The gradual sliding of tectonic plates across the Earth’s surface may be lubricated by a layer of partial melting, according to researchers from the US. Their study involved conducting magnetotelluric imaging across the Middle America Trench, off the shore of Nicaragua – where the Cocos plate is subducting under the Caribbean plate – and it revealed a far-reaching, high-conductivity layer at a 45–70 km depth in the upper mantle.
“Scientists have known for some time that Earth’s tectonic plates are able to slide across the mantle because they are underlain by relatively low viscosity material in the asthenosphere, but the processes that decrease this viscosity are debated,” explains lead author Samer Naif, a PhD student at the Scripps Institution of Oceanography in San Diego. “Our observations show that the asthenosphere beneath the Cocos plate contains a partially molten channel. Since small amounts of melt in the asthenosphere will significantly lower its viscosity, we infer that this layer could be facilitating the motion of the Cocos plate over the mantle, much like a lubricant.”
The structures and forces that enable tectonic plates to move across the mantle have long been debated. Previous studies have suggested that the low viscosities found in the asthenosphere – the ductile part of the Earth just below the lithosphere, within the upper mantle – that are needed for such movement might be caused by the presence of small quantities of dissolved water. The partially molten channel the team has discovered, however, supports an alternative solution – acting to decouple the motion of the tectonic plate above from the convecting mantle below.
“Our data tell us that water can’t accommodate the features we are seeing,” Naif told physicsworld.com. “The information from the new images confirms the idea that there needs to be some amount of melt in the upper mantle – and that’s really what is creating this ductile behaviour for plates to slide.”
Natural low-frequency electromagnetic-field variations at the Earth’s surface induce secondary electromagnetic fields in the conducting Earth. Taken on the sea floor, magnetotelluric imaging uses measurements of the strengths of these induced fields, as a function of frequency, to generate images of electrical conductivity within the crust and mantle. Naif explains that this technique of exploring the inaccessible mantle is particularly sensitive to the presence of conductive materials – such as the ionic fluids in molten rock. The newly found layer – which extended beyond the sampling region in the direction of the Cocos plate interior – stopped short of the subduction zone. The team believes that here the melt’s buoyancy may keep it from sinking with the descending plate edge – instead pooling under the plate.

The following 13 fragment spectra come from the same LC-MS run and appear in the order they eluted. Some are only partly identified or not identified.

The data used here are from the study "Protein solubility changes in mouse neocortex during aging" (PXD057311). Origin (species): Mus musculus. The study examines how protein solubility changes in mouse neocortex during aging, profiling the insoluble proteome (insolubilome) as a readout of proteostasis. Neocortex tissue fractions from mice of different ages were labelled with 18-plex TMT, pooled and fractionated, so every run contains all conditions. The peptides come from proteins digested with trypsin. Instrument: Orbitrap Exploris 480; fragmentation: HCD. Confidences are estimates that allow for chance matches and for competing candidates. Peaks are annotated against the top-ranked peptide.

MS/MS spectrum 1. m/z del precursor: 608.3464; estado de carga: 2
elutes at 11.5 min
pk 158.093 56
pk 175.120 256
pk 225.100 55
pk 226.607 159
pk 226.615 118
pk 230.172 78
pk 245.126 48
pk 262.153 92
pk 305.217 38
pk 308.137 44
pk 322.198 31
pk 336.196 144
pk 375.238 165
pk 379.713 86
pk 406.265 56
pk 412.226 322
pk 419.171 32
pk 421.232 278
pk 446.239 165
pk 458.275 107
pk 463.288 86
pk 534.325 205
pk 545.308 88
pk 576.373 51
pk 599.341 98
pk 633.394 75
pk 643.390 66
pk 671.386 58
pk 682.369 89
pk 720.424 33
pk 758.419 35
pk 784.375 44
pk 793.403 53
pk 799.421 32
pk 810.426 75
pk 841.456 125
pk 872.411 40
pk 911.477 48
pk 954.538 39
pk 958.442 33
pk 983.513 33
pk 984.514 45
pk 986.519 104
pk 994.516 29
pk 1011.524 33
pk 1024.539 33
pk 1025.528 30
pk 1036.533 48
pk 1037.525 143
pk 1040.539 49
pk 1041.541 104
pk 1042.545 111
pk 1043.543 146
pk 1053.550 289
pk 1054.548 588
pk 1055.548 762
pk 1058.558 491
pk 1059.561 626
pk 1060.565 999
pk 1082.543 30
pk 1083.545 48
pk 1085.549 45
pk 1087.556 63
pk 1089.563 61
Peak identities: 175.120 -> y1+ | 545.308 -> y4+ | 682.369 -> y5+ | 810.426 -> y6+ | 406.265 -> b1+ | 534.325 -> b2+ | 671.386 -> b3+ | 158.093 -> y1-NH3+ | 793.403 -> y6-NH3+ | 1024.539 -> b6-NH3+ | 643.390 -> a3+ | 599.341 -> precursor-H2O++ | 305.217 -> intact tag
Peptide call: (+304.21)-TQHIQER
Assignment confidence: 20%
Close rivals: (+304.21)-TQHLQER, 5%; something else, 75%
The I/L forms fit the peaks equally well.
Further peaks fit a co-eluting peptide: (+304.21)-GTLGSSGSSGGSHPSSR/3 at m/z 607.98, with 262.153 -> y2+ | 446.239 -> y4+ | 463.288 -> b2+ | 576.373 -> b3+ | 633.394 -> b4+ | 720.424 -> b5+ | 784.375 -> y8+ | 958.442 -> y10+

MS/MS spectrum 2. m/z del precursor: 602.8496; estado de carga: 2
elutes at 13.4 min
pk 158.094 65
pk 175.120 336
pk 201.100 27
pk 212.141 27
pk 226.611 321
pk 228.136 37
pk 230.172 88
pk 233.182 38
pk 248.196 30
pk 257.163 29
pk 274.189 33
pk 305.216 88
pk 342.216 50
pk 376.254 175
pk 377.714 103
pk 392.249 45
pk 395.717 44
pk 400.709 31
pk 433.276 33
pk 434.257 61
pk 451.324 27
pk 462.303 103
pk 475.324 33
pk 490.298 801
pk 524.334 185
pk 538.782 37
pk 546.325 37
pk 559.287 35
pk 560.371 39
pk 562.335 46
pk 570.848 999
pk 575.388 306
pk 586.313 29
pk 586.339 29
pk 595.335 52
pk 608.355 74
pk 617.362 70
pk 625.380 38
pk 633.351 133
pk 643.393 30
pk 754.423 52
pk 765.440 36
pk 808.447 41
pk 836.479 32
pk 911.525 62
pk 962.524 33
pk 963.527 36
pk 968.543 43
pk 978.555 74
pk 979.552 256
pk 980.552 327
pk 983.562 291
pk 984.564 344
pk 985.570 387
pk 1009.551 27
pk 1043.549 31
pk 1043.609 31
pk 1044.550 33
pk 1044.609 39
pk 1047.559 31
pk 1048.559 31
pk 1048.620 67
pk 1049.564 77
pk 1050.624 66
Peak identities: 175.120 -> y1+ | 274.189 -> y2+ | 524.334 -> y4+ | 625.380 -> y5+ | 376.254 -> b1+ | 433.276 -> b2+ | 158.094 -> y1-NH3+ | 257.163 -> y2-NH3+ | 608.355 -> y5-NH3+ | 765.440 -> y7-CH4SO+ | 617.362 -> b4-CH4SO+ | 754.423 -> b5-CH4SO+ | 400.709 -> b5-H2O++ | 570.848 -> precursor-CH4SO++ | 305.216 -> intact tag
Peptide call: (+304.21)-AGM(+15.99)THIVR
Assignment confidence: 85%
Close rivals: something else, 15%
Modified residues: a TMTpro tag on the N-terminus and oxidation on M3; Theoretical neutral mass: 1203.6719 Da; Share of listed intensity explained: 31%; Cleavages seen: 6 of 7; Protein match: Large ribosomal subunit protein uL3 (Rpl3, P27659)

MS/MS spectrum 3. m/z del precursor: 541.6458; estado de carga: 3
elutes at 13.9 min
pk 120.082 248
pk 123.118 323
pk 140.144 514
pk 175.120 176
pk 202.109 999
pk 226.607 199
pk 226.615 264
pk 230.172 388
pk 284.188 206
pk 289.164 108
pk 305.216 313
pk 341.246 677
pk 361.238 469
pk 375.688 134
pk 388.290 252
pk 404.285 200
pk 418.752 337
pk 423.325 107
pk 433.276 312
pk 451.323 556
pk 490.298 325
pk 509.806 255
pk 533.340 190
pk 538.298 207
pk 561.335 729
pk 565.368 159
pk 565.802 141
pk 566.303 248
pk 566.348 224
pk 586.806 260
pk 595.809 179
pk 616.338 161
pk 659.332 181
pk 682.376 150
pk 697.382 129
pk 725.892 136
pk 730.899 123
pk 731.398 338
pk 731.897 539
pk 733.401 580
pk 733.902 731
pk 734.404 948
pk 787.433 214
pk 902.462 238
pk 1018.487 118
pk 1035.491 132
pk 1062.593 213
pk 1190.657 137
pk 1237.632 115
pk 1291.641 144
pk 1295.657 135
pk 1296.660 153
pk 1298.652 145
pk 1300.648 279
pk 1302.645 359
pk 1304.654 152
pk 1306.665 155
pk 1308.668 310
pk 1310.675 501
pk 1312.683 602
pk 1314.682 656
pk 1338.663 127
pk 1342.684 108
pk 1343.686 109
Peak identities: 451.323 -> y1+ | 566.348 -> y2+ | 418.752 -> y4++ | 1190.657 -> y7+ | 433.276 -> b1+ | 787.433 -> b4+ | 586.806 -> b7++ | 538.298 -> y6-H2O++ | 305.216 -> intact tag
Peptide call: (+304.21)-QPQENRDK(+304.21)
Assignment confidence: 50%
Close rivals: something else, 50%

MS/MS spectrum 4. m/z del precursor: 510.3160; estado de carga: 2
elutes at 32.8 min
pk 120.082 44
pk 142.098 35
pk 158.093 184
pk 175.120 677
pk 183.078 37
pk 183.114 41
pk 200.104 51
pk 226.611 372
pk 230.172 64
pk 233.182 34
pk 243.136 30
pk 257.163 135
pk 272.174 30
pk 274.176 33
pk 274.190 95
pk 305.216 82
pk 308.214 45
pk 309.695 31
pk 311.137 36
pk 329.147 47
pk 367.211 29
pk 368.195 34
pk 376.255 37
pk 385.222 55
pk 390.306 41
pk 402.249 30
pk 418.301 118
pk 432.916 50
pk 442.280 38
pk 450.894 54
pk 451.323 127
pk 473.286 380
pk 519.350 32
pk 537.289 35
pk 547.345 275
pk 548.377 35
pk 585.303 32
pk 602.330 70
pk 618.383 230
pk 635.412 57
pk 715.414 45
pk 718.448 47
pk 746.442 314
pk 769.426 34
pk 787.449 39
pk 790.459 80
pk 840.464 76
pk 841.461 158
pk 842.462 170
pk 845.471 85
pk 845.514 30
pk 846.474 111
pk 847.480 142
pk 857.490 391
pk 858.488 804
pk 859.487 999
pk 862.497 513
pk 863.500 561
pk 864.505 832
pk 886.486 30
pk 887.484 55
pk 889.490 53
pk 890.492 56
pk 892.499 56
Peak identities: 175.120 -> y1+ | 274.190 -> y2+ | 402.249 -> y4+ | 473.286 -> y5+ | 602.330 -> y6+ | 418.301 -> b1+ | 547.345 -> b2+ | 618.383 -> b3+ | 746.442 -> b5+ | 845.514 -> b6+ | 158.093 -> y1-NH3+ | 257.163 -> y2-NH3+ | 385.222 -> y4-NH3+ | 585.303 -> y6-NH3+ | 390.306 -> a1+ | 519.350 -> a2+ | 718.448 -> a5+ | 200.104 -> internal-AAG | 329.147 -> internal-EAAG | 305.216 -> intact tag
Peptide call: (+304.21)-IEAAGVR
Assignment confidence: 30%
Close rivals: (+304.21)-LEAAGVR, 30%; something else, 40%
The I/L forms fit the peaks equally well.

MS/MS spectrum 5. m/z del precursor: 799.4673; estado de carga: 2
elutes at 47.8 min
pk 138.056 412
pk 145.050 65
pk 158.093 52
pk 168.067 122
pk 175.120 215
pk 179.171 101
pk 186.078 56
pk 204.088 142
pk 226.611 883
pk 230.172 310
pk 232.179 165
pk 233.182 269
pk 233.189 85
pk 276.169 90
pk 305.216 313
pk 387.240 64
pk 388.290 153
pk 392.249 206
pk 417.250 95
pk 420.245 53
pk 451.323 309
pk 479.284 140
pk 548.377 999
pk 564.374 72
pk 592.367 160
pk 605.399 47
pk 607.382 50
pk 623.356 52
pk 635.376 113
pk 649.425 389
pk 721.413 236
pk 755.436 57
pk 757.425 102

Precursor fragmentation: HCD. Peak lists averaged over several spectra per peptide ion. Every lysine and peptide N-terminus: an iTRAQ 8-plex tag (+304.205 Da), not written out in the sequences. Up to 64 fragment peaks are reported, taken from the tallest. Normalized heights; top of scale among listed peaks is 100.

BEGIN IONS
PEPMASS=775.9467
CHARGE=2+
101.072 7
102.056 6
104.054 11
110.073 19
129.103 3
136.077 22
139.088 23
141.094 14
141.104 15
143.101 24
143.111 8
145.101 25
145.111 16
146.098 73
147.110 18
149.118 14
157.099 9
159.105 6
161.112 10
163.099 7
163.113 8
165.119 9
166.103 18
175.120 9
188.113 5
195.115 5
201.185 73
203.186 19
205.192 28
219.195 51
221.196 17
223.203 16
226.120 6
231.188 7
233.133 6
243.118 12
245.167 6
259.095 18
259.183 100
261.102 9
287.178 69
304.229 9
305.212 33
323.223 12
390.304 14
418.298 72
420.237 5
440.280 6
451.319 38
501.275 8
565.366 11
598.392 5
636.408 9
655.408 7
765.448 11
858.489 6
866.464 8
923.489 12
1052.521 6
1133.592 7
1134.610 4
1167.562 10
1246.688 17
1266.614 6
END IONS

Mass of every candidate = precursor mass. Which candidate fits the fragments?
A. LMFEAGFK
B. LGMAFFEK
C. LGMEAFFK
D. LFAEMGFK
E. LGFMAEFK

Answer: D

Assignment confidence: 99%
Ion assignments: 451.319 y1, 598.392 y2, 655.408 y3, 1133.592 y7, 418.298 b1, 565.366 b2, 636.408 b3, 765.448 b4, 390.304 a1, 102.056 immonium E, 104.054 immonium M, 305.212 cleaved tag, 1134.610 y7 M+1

The melt also has a notable characteristic – being 1.5 to 2 times more conductive in the direction of plate motion, compared with parallel to the trench axis. “Shearing of this melt-rich layer at the base of the plate could explain both the anisotropy of conductivity and why oceanic plates seem to move over the underlying mantle with little resistance,” comments Donald Forsyth, a marine geophysicist at Brown University in the US, who was not a part of the team. “A sheared melt layer could lower the viscosity of the mantle in the direction of plate motion, so that there would be little drag at the base of the plate.”
The team had not set out to uncover this feature of the upper mantle. Indeed, the researchers originally intended to study the fluid cycle around the Middle America Trench, then extended their planned array of sea-floor magnetotelluric stations towards the Cocos plate interior with the idea of defining a baseline crust/mantle structure for comparison with the fluid structures at the trench. In total, 50 measuring stations were placed along a 280 km profile of the sea floor. “We went out looking to get an idea of how fluids are interacting with plate subduction [and] we discovered a melt layer we weren’t expecting to find at all – it was pretty surprising,” says another team member, Kerry Key, also from the Scripps Institution of Oceanography.
How and why
Two possibilities are being proposed to explain the origin of this layer of partial melt. In one scenario, the melt occurs and is retained beneath the crust as a result of the mantle upwelling and decompression melting that forms the newly emerging plate material. Another theory proposes that the melt is generated in small amounts throughout the upper mantle and – as a result of buoyancy – rises up to the asthenosphere to pool out in such a layer underneath the cold lithospheric plate above.
“This study shows rather convincingly a strong electrical resistivity contrast between [the] lithosphere above and partial melt beneath,” comments Gregory Houseman from the University of Leeds in the UK, who was not involved in the work. “The authors’ explanation of the low resistivity band makes sense for oceanic lithosphere that is only about 20 million years old – although it implies either a hotter mantle or more water present than is usually quoted in order to get melting at 45 km.” He adds that it would be important to get seismic data for the boundary and check for consistency with the electrical measurements.
In search of more information on the formation of the melt layer, the researchers are now expanding their area of investigation. “We would like to extend the survey to younger regions of the Cocos plate in order to determine if the melt layer exists there as well,” says Naif. “This may help us to determine its origin and also to understand how prevalent this layer is beneath the plate.”
The work is published in Nature.